There was little appetite for a cut in the voting age, with 21 per cent favouring 16 as the threshold for taking part in elections and just 1 per cent saying it should be reduced to 14. More than half (58 per cent) favoured keeping the current voting age of 18 and 12 per cent said it should be 21.

But there was strong backing for a system of automatic voter registration at the age of 18, backed by 59 per cent of those questioned against 34 per cent who said it should remain the responsibility of individual teenagers to secure their right to vote. Automatic voter registration was backed by all age-groups except the over-65s and by supporters of all major parties except the Conservatives and Brexit Party.

The NUS has long campaigned for automatic registration at both students’ home address and place of study. Many countries around the world, including Finland, Sweden and South Korea, already automatically register voters or allow same-day registration at polling stations.

Ms Ibrahim said there was a real concern that students may miss out on their vote on 12 December, either because they are not registered or because of the end of university term in the days around election day.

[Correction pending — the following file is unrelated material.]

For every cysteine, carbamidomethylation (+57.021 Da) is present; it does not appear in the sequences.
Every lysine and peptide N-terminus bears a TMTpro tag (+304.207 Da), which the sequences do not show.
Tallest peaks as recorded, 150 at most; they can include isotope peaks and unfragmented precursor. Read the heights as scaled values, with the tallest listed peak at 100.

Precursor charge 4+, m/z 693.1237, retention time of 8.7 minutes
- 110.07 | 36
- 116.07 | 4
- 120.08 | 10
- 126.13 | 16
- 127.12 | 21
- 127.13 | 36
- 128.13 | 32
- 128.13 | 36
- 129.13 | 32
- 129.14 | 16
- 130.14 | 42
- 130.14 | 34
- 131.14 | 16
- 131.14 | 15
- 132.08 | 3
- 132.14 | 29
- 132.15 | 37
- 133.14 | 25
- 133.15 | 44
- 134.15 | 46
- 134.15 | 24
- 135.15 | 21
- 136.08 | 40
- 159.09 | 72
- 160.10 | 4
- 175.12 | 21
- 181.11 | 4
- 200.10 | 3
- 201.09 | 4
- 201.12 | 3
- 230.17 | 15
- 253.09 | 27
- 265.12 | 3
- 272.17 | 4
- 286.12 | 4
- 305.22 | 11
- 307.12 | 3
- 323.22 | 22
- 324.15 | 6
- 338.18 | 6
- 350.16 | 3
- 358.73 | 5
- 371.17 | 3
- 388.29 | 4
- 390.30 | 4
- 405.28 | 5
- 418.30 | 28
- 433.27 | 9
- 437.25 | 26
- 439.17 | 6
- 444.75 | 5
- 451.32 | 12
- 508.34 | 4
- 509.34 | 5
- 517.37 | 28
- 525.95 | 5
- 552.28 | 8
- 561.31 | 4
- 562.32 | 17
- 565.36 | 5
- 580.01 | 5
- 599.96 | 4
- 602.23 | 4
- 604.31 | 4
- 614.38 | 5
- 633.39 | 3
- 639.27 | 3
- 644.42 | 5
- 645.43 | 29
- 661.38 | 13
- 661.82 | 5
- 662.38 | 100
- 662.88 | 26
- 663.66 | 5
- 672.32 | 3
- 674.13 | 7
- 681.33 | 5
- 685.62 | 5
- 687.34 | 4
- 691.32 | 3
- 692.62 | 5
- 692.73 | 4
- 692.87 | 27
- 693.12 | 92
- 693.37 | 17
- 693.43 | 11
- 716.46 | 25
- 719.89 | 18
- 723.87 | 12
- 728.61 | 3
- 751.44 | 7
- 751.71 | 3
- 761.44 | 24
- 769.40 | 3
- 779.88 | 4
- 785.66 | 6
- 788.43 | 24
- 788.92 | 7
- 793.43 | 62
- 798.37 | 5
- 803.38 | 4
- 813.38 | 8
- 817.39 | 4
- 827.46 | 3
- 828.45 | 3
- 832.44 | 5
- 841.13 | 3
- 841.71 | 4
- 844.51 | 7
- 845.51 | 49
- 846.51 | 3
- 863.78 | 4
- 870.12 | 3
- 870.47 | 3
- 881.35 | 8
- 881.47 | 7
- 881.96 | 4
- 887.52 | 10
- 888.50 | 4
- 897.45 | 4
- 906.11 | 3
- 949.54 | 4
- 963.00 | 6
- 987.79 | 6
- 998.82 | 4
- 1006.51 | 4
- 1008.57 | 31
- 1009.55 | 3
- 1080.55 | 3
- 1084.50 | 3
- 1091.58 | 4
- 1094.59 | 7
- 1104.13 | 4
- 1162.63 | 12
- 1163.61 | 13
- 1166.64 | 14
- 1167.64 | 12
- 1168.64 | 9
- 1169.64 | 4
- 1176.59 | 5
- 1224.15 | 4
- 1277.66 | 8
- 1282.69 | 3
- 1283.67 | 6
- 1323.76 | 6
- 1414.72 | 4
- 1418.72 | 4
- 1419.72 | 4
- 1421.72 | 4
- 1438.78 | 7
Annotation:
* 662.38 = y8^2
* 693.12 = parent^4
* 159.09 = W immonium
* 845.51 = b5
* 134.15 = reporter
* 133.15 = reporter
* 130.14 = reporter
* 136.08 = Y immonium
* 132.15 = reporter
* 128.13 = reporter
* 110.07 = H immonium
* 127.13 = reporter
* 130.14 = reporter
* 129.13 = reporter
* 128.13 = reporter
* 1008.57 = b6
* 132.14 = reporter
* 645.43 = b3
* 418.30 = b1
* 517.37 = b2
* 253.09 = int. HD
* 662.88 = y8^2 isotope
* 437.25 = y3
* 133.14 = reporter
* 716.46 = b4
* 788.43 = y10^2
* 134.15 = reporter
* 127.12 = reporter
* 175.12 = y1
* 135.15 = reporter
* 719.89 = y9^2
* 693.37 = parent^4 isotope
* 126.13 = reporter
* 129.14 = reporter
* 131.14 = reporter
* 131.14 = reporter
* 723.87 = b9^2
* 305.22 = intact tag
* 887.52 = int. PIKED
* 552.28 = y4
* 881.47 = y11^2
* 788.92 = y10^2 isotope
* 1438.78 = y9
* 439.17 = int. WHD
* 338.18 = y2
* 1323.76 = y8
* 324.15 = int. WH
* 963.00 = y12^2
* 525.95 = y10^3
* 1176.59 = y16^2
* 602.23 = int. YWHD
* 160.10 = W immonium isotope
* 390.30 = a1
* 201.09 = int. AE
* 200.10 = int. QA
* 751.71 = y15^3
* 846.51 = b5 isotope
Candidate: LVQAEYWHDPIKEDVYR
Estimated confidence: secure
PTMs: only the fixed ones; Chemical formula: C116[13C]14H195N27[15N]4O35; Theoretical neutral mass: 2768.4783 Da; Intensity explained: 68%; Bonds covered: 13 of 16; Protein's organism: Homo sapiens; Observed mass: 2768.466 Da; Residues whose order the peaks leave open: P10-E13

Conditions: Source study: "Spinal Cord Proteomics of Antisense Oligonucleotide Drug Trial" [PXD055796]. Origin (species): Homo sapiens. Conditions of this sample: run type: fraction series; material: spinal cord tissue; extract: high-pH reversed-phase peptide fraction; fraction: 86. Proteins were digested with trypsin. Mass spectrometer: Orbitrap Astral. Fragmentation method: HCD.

Students could play a decisive role in a number of election battlegrounds (Getty)

“This government have done all they can to try and stop students from voting,” she said. “They put forward a bill to introduce voter ID and they have tried to set the date of the election outside of term time.

“But they should know that students will not be silenced. NUS will be mobilising students in record numbers to get the vote out on polling day.

“We are encouraging all students to register to vote at both their home and term-time address and then to look at where their vote will have most impact. If they are not going to be able to make it to the polling booth they should register for a postal vote to make sure that they can have their say.”

A number of Conservative-held seats are vulnerable to an upsurge in student voting, among them Southampton Itchen, where Royston Smith has a majority of just 31, and Uxbridge and South Ruislip, where Boris Johnson’s 5,034 majority in 2017 is roughly comparable to the number of students living in the constituency, home to Brunel University.